Chancellor may still give go-ahead for 'tycoon tax'
Clegg pushes Osborne to back his tax on super-rich
Andrew Grice has been Political Editor of The Independent since 1998. He was previously Political Editor of The Sunday Times, where he worked for 10 years, and he has been a Westminster-based journalist since 1982. His column, Inside Politics, appears in The Independent each Saturday.
Wednesday 14 March 2012
George Osborne is seriously considering the "tycoon tax" proposed by Nick Clegg as he finalises the Budget he will deliver a week today.
But the Chancellor has rebuffed the Liberal Democrats' calls for a mansion tax on homes worth more than £2m after David Cameron insisted that the Government should not bring in a new tax. Instead, Treasury officials are examining a proposal by Mr Clegg for all taxpayers to pay a minimum rate of tax, probably 20 per cent – in line with the basic income tax rate.
The Liberal Democrat leader is angry that many millionaires pay a lower proportion of income tax than ordinary workers by employing advisers to help them exploit tax loopholes.
Mr Osborne will use next Wednesday's Budget to announce plans to take out loans that would not be repaid for 100 years or more. He will launch a consultation exercise to test the demand for "super-gilts" or even "perpetual gilts" on which the capital is never repaid but interest is charged forever.
The proposal means that children not even born yet would, as taxpayers, pay the interest throughout their lives on debts built up in the 2008 financial crisis. But the Chancellor believes his surprise move will help future generations by "locking in" low interest rates on a proportion of the national debt.
The UK already issues long-term bonds of up to 50 years, although two, five and 10-year gilts are more common. The last "perpetual gilts" were issued at the end of the First World War.
A Treasury source said: "This is about locking in for the future the tangible benefits of the safe haven status we have today. The prize is lower debt interest payments for taxpayers for decades to come. It is a chance for our great grandchildren to pay less than they otherwise could have expected to thanks to this Government's fiscal credibility."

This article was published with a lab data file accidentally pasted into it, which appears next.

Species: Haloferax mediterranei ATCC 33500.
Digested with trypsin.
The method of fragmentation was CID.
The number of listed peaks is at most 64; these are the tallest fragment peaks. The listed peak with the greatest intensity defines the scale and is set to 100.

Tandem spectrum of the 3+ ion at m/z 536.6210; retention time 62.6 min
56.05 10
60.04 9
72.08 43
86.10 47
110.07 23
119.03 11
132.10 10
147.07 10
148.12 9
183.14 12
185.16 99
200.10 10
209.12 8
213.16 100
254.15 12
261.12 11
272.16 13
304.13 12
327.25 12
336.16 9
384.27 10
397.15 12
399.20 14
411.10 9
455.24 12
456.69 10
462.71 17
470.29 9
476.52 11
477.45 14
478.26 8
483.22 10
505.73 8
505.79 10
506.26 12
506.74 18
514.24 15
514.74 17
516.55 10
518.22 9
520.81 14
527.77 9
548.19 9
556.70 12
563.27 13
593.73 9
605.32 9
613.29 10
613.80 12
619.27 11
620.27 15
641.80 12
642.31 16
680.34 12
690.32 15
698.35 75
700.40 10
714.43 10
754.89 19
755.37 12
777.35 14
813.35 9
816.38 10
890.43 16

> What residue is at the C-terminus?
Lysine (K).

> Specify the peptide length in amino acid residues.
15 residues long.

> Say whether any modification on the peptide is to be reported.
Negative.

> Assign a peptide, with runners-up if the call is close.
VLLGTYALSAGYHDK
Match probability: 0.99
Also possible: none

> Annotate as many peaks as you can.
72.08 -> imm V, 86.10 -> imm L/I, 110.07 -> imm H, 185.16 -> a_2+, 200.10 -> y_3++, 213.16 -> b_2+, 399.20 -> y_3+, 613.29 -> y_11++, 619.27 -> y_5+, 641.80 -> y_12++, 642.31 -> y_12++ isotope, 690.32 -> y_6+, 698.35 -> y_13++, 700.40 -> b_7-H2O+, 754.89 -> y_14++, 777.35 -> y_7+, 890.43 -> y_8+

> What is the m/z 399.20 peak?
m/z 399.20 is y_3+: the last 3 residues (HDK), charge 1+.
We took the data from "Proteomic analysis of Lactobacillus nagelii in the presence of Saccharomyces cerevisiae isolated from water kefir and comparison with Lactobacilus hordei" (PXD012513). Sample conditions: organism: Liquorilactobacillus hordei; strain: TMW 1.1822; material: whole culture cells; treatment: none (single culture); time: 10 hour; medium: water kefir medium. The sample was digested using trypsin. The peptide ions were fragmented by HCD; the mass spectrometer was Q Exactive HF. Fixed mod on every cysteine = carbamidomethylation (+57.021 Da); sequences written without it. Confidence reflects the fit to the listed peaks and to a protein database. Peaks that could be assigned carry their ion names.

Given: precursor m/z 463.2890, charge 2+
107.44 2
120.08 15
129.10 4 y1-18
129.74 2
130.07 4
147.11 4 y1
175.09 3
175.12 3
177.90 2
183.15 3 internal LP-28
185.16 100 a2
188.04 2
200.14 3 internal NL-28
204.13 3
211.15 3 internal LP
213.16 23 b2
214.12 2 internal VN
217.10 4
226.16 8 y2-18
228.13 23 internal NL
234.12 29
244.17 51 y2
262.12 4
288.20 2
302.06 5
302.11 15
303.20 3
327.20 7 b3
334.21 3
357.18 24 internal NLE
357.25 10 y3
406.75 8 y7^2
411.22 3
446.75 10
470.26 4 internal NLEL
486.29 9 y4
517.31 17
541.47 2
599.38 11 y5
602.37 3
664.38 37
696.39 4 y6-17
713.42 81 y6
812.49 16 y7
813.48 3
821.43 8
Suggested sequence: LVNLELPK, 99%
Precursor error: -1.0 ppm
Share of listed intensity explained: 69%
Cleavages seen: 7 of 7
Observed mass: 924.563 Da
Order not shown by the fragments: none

Mr Clegg floated the idea of a "tycoon tax" at the weekend but it appeared to have been shot down by critics in his own party and scepticism at the Treasury. However, the issue was discussed on Monday by the Coalition's key decision-making body, the Quad: Mr Cameron, Mr Osborne, Mr Clegg and Danny Alexander.
"A minimum tax rate is still on the table," one Whitehall source said yesterday. Mr Clegg is said by colleagues to be confident of seeing some progress on his idea in the Budget. One option is for Mr Osborne to announce a study into whether a "tycoon tax" would work in Britain. But Mr Clegg is pressing the Chancellor to go further – for example, by announcing his backing for the idea in principle so that it could be introduced next year or the year after.
Mr Osborne will announce a crackdown on wealthy owners of expensive homes in London who avoid paying full stamp duty by putting the ownership in companies, sometimes based offshore. He is also expected to bow to Liberal Democrat pressure to speed up the raising of the personal tax allowance towards the Coalition's £10,000 goal.
Tory MPs hope Mr Clegg will, in return, allow Mr Osborne to announce plans to abolish the 50p top rate of tax on incomes over £150,000 a year.
sportLiverpool 5 Norwich City 1: Uruguayan striker has now scored 11 league goals against the club
arts + entsOlivier-nominated actor and singer is set to star in Lloyd Webber's musical about the Profumo affair
filmWith more than 70 per cent of early films lost, archivists are scouring the world to preserve the precious examples that remain
sportThe coach of Chalfont St Peter's under-10s football team was relieved of his duties after he sent an email to parents that said: 'I am only interested in winning'
techA piece of new hi-tech kit aims to get us scribbling again
indybestMake getting out of the wrong side of bed on cold winter mornings a thing of the past with our selection of night-time covers
life + styleClarissa Baldwin is the brains behind the slogan 'A Dog is for Life not just for Christmas'
Work until you’re 70: Chancellor accused of ‘living in fantasy land’ over Autumn Statement pension reforms
What made Charles Saatchi grab my throat, by Nigella Lawson - as she accuses him of threatening to 'destroy' her with drug claims
Is this the scariest advert ever? Japanese tyre commercial comes with its own disclaimer and health warning
‘Put it in my mouth’: Viewers outraged by apparent reference to oral sex in VIP e-cig advert
Paul Walker death: Eight-year-old son of Porsche driver Roger Rodas tried to rescue his father
- 1 North Korea: Kim Jong Un 'sacks powerful uncle and has his aides executed'
- 2 The hardwired difference between male and female brains could explain why men are 'better at map reading'
- 3 Is this the scariest advert ever? Japanese tyre commercial comes with its own disclaimer and health warning
- 4 A forgotten episode in Russian history leaves links with the Philippines
- 5 ‘Put it in my mouth’: Viewers outraged by apparent reference to oral sex in VIP e-cig advert
£50000 - £70000 per annum + London: Harrington Starr: Senior Automation QA Eng...
£35000 - £50000 per annum + Benefits : Harrington Starr: SQL 2008 R2/2012 Deve...
£38000 - £45000 per annum + Benefits: Pro-Recruitment Group: Creative Audit Se...
£45000 - £50000 per annum + Benefits: Harrington Starr: SQL Developer (TSQL, P...